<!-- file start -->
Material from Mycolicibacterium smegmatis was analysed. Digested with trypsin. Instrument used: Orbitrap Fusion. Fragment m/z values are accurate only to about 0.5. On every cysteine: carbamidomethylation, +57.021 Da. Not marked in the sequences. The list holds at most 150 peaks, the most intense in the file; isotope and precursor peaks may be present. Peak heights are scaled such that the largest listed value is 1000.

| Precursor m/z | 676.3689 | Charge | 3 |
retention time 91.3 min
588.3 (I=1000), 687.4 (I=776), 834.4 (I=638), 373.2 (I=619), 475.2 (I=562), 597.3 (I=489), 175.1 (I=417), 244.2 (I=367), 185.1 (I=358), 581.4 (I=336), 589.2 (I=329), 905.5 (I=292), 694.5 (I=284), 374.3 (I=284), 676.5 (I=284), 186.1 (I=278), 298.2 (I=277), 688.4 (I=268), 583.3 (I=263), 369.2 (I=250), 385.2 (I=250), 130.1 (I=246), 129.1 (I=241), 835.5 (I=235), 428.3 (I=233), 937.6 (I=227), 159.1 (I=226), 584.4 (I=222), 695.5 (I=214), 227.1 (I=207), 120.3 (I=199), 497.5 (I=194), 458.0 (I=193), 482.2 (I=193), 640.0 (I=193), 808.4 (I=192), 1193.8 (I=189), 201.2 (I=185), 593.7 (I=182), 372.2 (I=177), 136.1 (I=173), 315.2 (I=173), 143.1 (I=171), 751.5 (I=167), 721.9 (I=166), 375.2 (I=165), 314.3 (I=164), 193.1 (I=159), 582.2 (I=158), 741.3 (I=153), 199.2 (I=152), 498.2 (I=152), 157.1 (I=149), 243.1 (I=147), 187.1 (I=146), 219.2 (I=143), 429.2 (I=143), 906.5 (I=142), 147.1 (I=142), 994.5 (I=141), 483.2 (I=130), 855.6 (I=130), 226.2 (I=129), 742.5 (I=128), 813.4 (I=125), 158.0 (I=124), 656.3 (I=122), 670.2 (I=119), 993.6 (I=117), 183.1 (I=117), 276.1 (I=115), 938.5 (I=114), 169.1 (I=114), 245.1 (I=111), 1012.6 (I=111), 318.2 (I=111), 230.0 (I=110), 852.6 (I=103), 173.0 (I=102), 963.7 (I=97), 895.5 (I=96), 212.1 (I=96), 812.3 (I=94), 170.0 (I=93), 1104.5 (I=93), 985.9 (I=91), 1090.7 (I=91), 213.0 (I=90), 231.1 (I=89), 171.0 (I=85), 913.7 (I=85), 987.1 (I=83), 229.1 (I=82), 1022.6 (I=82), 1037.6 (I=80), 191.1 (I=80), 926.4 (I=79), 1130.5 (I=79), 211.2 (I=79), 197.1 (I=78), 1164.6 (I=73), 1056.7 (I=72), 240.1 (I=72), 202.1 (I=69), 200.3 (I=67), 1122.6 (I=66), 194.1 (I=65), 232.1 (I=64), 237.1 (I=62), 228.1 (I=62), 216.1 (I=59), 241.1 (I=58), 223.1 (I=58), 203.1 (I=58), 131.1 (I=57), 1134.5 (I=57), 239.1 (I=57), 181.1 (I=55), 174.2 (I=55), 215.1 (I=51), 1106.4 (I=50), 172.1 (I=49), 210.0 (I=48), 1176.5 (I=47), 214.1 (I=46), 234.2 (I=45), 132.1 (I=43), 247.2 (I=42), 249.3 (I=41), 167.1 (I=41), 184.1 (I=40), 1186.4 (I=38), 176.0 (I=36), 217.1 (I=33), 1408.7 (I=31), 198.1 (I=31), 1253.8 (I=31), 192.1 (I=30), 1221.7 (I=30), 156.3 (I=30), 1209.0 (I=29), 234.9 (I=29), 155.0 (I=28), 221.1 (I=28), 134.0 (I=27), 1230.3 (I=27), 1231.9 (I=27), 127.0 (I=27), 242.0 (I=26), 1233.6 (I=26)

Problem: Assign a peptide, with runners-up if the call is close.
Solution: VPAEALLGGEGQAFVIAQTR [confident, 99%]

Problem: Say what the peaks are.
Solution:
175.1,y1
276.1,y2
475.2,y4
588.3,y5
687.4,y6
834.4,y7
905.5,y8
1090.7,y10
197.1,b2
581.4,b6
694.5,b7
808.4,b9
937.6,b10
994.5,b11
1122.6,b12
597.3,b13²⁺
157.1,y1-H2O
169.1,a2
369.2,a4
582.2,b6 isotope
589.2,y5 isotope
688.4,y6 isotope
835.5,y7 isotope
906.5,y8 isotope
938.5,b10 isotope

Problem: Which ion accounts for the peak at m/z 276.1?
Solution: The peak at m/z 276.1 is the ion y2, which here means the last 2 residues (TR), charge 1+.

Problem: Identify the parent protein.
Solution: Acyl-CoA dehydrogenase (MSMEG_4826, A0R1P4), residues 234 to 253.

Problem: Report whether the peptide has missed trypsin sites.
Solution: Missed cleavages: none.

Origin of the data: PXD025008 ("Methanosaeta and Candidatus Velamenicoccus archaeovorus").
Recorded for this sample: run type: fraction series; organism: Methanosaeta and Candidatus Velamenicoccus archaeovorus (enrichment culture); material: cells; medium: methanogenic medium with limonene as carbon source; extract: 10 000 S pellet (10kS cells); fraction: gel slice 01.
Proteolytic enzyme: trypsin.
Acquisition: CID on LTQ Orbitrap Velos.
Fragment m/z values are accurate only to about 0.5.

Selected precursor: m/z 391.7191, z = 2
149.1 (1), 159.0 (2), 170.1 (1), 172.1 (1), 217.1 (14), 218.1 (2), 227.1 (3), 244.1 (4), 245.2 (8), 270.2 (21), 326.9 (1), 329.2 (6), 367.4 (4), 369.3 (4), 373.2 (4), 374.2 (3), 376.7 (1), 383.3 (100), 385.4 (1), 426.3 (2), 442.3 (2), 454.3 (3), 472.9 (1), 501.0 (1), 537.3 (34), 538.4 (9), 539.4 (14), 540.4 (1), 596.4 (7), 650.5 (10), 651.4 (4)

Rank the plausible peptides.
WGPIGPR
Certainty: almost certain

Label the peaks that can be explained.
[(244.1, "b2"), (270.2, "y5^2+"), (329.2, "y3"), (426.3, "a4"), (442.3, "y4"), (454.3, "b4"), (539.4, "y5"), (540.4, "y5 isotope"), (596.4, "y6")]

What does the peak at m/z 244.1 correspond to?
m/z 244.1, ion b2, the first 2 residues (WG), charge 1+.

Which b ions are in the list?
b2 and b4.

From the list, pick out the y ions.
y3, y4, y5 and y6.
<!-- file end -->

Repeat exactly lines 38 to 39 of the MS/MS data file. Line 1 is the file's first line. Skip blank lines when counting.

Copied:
Problem: Report whether the peptide has missed trypsin sites.
Solution: Missed cleavages: none.